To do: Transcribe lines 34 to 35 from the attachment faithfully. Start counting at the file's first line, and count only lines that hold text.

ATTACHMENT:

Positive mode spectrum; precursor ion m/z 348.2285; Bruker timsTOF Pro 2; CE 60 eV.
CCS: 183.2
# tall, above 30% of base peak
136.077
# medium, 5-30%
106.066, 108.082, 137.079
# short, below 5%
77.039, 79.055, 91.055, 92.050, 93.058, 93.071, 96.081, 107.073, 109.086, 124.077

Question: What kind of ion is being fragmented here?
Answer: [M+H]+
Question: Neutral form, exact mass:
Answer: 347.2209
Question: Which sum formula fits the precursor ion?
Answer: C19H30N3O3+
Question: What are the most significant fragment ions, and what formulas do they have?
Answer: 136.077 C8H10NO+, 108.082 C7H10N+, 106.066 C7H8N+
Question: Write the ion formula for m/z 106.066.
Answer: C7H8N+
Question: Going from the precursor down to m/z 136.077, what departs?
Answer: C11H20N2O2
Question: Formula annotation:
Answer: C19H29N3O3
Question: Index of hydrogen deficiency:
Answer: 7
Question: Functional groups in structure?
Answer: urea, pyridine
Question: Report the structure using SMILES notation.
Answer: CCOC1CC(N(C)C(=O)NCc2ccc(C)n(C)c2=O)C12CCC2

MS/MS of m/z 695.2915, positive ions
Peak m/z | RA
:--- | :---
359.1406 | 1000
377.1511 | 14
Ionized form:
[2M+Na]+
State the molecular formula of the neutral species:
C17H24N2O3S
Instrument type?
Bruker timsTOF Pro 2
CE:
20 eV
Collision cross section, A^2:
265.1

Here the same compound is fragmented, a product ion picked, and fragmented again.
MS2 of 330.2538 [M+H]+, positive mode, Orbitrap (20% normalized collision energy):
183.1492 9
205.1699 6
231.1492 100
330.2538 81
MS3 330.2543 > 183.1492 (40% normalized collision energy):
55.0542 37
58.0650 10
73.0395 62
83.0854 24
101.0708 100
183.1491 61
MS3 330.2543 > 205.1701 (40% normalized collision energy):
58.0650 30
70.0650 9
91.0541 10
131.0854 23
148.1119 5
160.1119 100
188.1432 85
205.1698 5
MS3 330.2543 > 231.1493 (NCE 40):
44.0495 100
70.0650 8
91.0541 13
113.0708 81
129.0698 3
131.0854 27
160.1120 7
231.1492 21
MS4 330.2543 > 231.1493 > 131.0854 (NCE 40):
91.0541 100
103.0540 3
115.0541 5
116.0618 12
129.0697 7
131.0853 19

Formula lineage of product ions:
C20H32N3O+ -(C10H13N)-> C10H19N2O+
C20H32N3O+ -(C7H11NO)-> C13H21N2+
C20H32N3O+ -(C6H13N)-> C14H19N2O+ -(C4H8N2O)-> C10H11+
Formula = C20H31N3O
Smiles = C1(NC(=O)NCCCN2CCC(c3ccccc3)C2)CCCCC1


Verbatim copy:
Ionized form:
[2M+Na]+